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perspectivetive on issues. >> we have been talking with with justin amash, from michigan. a republican. >> now joining us on the community indicators is representative michael capuano, i want to ask you about a couple pieces of legislation you're sponsoring beginning with the "we are watching you act." >> it is a bill that will simply require company that put devices in your home, such as a cable box, that are capable of having cam contracts mike row row phones and 3-midging to deem what you're doing in your home, literally watching you, beam be informed, number one, they're there. they would have an option to get out of that and if anything were being record would scroll the records, we are watching you. it's a device that has -- i actually thought was science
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fiction. i thought, what's the punchline? until i pulled the patent applications, and in the patent applications they are shrined in a matter, my opinion, very scary and should be scary to anybody who cares about privacy. >> ver the patent for this, right? >> they made an application but not the only ones. it's to my tension now -- i'm not mr. technology but i understand the xbox that is come ought has these devices. just reading something about one of the sony tvs has them built into the tv. the intent is to be able to microtarget. right in the application on verizon, they're not the only ones -- it says is this device sees you're drinking a beer they well target you for budweiser ads. if they see you cuddling on your couch they may send you an ad for marriage counseling or contraception. those are not words i made up. those are not experienced i made up. those are directly out of the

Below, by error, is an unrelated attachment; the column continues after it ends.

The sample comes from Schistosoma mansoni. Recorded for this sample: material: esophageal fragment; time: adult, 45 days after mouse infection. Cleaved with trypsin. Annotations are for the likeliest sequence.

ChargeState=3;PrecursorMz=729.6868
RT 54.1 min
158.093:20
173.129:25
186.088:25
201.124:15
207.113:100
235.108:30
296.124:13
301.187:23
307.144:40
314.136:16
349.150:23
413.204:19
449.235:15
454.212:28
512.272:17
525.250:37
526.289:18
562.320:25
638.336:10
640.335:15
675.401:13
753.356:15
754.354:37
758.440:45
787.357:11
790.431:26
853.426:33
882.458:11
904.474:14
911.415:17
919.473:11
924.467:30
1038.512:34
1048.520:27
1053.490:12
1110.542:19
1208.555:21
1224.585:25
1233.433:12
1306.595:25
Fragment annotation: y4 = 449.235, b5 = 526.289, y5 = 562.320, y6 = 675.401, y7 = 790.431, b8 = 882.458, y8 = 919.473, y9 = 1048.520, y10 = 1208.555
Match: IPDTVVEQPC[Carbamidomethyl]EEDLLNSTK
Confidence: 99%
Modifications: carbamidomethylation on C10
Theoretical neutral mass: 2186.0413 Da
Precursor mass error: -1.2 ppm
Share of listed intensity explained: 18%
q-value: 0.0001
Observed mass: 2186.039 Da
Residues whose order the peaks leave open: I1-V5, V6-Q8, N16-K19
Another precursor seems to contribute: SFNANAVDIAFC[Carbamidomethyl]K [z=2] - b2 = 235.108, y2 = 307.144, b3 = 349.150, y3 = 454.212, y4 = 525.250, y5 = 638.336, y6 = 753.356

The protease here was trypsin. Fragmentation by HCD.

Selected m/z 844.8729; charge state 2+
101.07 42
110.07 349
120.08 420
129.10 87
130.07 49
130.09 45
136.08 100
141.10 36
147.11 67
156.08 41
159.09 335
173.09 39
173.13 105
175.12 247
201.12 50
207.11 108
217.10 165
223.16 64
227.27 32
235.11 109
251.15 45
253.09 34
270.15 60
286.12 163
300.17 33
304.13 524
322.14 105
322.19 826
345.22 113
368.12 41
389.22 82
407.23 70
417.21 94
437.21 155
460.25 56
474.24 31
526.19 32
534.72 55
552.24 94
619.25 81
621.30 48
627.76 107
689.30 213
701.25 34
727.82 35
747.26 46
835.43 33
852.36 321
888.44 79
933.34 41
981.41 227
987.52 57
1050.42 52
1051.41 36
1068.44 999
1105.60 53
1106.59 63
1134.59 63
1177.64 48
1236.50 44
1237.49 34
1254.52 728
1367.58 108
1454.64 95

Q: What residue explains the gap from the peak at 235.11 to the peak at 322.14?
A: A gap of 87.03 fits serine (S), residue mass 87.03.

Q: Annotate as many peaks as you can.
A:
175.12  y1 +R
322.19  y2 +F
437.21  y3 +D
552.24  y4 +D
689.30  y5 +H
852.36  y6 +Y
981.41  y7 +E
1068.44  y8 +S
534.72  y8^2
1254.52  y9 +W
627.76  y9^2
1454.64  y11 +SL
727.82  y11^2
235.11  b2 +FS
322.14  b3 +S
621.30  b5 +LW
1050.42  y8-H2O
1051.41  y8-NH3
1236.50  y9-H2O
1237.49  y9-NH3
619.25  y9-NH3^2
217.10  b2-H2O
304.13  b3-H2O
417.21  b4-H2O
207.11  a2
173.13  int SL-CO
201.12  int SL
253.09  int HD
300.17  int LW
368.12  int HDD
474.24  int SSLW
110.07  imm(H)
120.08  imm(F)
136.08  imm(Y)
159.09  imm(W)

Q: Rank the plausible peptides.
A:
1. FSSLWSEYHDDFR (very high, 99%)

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patent applications, and i would argue that the average person should know that is happening and have a choice to get out of this. >> does this technology exist today? >> i don't know exactly but i think one of the reasons the patent was denied is because the technology is simple. doesn't take much to put a video camera into any device, and so if they could do it, it's already cable-ready, already on cable so i don't see these are technologically science fiction anymore. it's a matter of if they do it, make sure the consumer is informed about and it have the option to turn it off. >> congressman capuano, what's -- is there a good side to this technology if we have this in our homes? >> i don't have to worry about that. if that's what you want in your home -- i wouldn't understand it but that's your prerogative. want to have microtargetted ads and have your cable company and